the specific legislative privacy principles of their region or sector or the
OECD Privacy guidelines as a starting
point to determine privacy protection
goals. In Europe, for example, the European Data Protection Directive 95/46/
EC or its successor should be taken. It
includes the following privacy goals:
˲ Safeguarding personal data quality through data avoidance, purpose-specific processing, and transparency
vis-à-vis data subjects.
˲ Ensuring the legitimacy of personal and sensitive data processing.
˲Complying with data subjects’
right to be informed, to object to the
processing of their data, and to access,
correct, and erase personal data.
˲ Ensuring confidentiality and security of personal data.
Security and privacy in this view are
clearly distinguished. Security means
the confidentiality, integrity, and availability of personal data are ensured.
From a data protection perspective security is one of several means to ensure
privacy. A good PbD is unthinkable
without a good Security by Design plan.
The two approaches are in a “positive
sum” relationship. That said, privacy
is about the scarcity of personal data
creation and the maximization of individuals’ control over their personal
data. As a result, some worry that PbD
could undermine law enforcement
techniques that use criminals’ data
traces to find and convict them. More
research and international agreement
in areas such as anonymity revocation
are certainly needed to demonstrate
this need not be the case even if we
have privacy-friendly systems.
After privacy goals are clearly defined, we must identify how to reach
them. The PIA Framework mentioned
earlier is built on the assumption that
a PbD methodology could largely resemble security risk assessment processes such as NIST or ISO/IEC 27005.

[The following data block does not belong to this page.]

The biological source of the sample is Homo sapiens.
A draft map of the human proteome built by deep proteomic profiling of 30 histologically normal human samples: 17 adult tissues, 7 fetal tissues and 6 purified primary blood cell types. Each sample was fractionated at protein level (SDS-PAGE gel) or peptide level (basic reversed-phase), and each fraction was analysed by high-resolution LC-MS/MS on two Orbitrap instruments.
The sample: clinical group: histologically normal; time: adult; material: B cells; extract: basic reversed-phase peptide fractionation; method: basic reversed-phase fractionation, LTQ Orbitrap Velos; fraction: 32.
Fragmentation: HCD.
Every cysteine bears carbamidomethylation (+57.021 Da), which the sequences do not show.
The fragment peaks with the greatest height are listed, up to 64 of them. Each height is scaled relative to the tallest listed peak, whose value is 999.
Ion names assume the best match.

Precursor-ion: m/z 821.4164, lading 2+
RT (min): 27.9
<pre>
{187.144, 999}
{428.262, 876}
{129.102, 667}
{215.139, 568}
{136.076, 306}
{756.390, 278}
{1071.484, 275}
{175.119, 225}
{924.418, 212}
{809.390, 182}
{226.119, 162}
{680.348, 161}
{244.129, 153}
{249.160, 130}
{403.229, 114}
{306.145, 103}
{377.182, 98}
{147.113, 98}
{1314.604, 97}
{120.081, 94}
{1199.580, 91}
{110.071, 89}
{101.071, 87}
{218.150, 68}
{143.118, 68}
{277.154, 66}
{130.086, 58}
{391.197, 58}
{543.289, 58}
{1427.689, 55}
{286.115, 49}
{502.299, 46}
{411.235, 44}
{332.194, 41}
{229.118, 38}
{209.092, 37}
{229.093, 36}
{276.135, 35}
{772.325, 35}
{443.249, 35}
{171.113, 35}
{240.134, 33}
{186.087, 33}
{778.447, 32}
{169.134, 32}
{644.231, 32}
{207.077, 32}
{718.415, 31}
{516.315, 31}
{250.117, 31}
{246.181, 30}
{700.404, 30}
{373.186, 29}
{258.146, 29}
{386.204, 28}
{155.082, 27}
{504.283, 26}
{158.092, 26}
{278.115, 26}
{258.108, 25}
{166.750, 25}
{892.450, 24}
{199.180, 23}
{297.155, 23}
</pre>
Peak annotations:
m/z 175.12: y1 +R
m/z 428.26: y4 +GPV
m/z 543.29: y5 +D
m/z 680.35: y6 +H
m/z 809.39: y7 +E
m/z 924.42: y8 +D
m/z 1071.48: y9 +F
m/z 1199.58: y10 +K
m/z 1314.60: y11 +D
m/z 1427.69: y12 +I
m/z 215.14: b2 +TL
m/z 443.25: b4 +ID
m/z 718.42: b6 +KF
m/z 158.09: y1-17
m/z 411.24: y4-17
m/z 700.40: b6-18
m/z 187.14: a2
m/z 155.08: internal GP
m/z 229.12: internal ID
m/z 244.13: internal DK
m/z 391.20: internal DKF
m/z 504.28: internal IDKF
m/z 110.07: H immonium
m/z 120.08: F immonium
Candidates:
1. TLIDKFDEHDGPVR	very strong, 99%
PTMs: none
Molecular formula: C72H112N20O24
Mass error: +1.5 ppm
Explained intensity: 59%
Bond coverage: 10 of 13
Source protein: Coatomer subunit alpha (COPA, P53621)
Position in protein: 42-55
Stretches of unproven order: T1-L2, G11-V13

These risk assessment processes identify potential threats to each protection goal. These threats and their probabilities constitute a respective privacy
risk. All threats are then systematically
mitigated by technical or governance
controls. Where this cannot be done,
remaining risks are documented to be
As in security engineering, PbD
controls heavily rely on systems’ ar-
2 Privacy scholars still
put too much focus on information
practices only (such as Web site pri-
vacy policies). Instead, they should
further investigate how to build sys-
tems in client-centric ways that maxi-
mize user control and minimize net-
work or service provider involvement.
Where such privacy-friendly architec-
tures are not feasible (often for busi-
ness reasons), designers can support
PbD by using technically enforceable
default policies (“opt-out” settings)
or data scarcity policies (erasure or
granularity policies), data portabil-
ity, and user access and delete rights.
Where such technical defaults are not
feasible, concise, accurate, and easy-
to-understand notices of data-han-
dling practices and contact points for
user control and redress should come
For privacy to be embedded in the sys-
tem development life cycle and hence
in organizational processes, compa-
nies must be ready to embrace the do-
main. Unfortunately, we still have too
little knowledge about the real dam-
age that is being done to brands and
a company’s reputation when privacy
breaches occur. The stock market sees
some negligible short-term dips, but
people flock to data-intensive services
(such as social networks); so far, they
do not sanction companies for pri-
vacy breaches. So why invest in PbD
measures? Will there be any tangible
benefits from PbD that justifies the in-
vestment? Would people perhaps be
willing to pay for advertisement-free,
privacy-friendly services? Will they in-
cur switching costs and move to com-
petitive services that are more privacy
friendly? Would the 83% of U.S. con-
sumers who claim that they would stop
doing business with a company that
breaches their privacy really do so? We
need to better understand these dy-
namics as well as the current changes
in the social perception of what we re-
gard as private.
1. Cavoukian, a. Privacy by design Curriculum 2.0, 2011;
2. spiekermann, s. and Cranor, l.F. engineering privacy.
IEEE Transactions on Software Engineering 35, 1
(Jan./Feb. 2009), 67–82.
Sarah Spiekermann ( firstname.lastname@example.org) is the head of
the institute for Management information systems at
the vienna university of economics and business, vienna,